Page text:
Approaching mural master Diego Rivera

  The famous painter Diego Rivera (1886-1957) was a pioneer figure in the Mexican mural industry. He was one of the initiators of the mural movement during the Mexican Revolution in the 1920s and was known as the father of Mexican murals. And his wife is the famous Mexican female painter Frida Kahlo. As a mural master, Rivera has well balanced the relationship between content, form and concept, showing superb skills in image characterization, color configuration and spatial processing, and on this basis, he has carried out personalized development. Formed a painting style that blended Cubism, Primitive styles and Pre-Columbian sculpture. The Museum of Modern Art in New York hosted a solo exhibition of Rivera’s murals from November 2011 to May 2012.
  From the end of December 1931 to the end of January 1932, Rivera became the second painter after the famous French painter Henri Matisse to hold a personal theme exhibition at the Museum of Modern Art in New York, and this is also his second personal retrospective. The exhibition, the number of visitors at that time had broken records, and the response was strong. Due to the large size of the mural itself, and the limitations of the venue, Rivera was invited to New York a month and a half before the opening of the exhibition, and the museum provided him with a studio. With the help of two assistants, Rivera worked around the clock to create five small-scale works that reflected the Mexican Revolution and class differences, using the fresco technique, applying paint to treated wet stucco. After the opening of the exhibition, due to the large number of visitors, Rivera created three additional paintings, adding the image of the working class of New York during the Great Depression to the works, highlighting the phenomenon of social classification. The first of the eight murals on display, “Peasant Leader Zapata”, has been collected by the Museum of Modern Art in New York as a boutique collection.
  During his stay in Italy in 1920, Rivera carefully studied the works of the Renaissance masters, paying special attention to the materials and techniques of frescoes. He then improved painting materials with modern techniques, using cement and synthetic pigments on the basis of traditional techniques. In order to solve the problem that the frescoes cannot be moved and the site is limited, Rivera created a small independent fresco called “portable fresco”, and painted it on the background of steel plate and stucco.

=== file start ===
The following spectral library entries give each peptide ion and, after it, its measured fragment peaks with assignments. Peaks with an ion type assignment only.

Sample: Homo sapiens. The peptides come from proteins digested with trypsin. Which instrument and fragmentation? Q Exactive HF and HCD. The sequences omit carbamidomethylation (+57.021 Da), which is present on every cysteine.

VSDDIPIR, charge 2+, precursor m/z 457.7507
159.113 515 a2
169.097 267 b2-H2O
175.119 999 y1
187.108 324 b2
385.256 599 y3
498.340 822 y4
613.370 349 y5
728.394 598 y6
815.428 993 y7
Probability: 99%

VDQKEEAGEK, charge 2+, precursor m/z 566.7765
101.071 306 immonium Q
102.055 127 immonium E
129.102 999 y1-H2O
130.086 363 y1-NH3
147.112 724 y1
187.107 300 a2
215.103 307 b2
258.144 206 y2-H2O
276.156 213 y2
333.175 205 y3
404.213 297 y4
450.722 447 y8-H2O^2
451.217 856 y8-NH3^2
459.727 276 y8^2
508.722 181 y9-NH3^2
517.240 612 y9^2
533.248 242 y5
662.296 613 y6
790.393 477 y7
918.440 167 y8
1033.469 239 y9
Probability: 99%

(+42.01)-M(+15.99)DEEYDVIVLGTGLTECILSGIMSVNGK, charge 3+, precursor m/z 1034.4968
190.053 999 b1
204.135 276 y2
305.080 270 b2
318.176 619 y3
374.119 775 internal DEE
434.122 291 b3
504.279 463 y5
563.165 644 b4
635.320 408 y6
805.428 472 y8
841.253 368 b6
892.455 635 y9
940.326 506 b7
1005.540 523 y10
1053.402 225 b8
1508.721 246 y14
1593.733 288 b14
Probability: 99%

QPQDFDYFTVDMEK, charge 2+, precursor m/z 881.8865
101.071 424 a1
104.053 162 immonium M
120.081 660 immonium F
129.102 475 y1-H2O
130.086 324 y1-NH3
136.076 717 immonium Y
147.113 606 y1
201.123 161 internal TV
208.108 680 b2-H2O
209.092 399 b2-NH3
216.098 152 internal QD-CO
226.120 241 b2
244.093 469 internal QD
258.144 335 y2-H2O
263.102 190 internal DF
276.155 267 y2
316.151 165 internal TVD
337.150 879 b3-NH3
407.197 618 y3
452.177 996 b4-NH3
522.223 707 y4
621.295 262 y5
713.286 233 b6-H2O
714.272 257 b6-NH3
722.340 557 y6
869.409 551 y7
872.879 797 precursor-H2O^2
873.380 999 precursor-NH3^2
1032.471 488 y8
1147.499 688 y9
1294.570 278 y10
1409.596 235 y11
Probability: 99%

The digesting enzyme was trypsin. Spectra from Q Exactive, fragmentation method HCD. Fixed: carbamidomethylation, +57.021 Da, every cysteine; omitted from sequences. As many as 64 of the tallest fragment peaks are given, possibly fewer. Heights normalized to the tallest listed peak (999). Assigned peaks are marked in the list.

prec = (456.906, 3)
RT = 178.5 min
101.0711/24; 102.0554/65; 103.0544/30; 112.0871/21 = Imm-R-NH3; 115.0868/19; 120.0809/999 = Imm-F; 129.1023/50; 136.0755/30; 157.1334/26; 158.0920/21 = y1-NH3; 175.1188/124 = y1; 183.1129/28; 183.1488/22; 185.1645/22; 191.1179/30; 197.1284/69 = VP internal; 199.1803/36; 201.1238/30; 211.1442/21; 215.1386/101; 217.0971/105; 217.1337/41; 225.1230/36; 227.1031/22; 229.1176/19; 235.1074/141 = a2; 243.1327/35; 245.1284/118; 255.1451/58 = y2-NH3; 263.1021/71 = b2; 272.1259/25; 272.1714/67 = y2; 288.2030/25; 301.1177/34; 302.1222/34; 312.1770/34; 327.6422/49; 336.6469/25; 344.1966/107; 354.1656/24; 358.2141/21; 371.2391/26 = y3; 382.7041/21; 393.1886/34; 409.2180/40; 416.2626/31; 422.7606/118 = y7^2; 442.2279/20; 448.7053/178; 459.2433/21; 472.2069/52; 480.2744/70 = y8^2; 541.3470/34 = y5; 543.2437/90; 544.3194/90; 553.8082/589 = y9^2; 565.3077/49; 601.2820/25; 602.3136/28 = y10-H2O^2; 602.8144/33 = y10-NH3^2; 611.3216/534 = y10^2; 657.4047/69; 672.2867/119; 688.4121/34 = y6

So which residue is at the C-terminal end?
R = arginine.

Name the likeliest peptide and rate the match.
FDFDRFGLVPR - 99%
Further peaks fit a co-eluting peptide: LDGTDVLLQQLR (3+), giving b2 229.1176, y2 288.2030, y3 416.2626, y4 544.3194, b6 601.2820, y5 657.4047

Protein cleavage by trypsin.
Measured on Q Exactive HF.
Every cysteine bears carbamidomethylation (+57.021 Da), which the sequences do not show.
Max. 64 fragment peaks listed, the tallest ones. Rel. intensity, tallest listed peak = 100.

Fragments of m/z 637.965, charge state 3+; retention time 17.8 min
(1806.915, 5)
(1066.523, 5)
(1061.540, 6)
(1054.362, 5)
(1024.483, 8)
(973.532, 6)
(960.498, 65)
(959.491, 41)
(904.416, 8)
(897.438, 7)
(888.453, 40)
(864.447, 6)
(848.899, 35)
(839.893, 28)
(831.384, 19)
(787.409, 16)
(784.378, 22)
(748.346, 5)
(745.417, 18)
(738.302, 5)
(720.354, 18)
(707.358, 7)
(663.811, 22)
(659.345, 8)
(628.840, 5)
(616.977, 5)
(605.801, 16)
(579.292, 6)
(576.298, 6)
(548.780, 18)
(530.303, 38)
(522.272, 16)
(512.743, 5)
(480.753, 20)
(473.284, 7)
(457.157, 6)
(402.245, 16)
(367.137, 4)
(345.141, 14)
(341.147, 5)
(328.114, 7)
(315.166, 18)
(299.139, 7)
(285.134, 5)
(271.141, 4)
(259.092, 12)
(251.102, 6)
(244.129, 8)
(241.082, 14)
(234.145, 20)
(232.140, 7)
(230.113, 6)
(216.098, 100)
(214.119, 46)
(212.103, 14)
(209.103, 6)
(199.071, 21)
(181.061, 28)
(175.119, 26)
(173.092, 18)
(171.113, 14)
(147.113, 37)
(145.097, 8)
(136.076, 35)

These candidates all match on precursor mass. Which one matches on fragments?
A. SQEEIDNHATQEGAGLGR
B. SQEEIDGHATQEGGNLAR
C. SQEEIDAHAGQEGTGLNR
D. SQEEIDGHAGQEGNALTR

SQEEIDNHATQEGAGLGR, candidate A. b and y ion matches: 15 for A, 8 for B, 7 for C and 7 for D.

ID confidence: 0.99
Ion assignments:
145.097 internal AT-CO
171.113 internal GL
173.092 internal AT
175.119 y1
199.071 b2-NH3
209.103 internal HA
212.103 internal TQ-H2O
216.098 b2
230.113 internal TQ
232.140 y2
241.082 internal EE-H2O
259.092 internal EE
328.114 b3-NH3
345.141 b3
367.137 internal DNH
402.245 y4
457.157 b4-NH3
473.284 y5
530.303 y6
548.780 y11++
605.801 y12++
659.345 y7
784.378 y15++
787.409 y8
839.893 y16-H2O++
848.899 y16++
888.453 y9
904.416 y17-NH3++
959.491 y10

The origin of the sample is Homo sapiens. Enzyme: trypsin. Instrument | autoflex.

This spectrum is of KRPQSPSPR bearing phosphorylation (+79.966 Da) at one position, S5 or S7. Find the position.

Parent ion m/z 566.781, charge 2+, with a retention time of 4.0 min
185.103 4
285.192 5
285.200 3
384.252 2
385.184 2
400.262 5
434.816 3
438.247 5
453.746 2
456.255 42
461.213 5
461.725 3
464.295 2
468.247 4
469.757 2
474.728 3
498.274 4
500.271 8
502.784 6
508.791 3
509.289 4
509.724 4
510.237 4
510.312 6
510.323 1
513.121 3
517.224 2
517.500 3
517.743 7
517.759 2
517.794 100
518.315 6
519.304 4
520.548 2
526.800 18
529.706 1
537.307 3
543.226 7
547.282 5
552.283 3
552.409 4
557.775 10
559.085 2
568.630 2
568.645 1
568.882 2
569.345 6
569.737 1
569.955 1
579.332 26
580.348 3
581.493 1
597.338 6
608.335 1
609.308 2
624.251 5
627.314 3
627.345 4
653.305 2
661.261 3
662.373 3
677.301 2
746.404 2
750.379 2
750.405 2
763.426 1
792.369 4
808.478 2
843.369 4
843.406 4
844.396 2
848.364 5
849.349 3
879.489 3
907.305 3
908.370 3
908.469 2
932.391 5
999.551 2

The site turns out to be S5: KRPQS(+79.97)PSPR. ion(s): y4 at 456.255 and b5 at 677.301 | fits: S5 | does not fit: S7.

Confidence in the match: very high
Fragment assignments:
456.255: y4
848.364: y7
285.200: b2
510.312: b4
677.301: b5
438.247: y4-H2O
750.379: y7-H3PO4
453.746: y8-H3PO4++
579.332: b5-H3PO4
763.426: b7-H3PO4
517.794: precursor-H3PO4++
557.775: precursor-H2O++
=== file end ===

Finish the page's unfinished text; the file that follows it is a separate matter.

Emiliano Zapata was the leader of the Mexican agrarian revolution and a fighter of the bourgeois revolution. “Peasant Leader Zapata” depicts the situation in which Zapata led an armed uprising of peasants with farm implements. In the painting, Zapata drags the white horse’s reel and stands majestically beside the farmer’s corpse. While Mexican and American newspapers at the time had denigrated Zapata as an immoral bandit, Rivera cast him as an immortal hero extolling the victory of the revolution.
  During fresco creation, the stucco surface tends to dry out, so the painter must have a clear composition in mind before applying paint. Rivera sketched on paper and then copied it onto a stucco background. He would pin the sketches next to the artboard to help determine the compositional proportions. After X-ray, the inner frame of the painting is clearly visible. The metal mesh and the sturdy metal frame form the metal skeleton of the fresco, which is strong enough to support multiple layers of cement mortar and paint. Even traces of these horizontal, diagonally intersecting metal mesh lines can be seen in the rough surface of the painting. This structure allows Rivera to move beyond painting on walls, but the paintings are still immobile, the largest weighing more than 450 kilograms.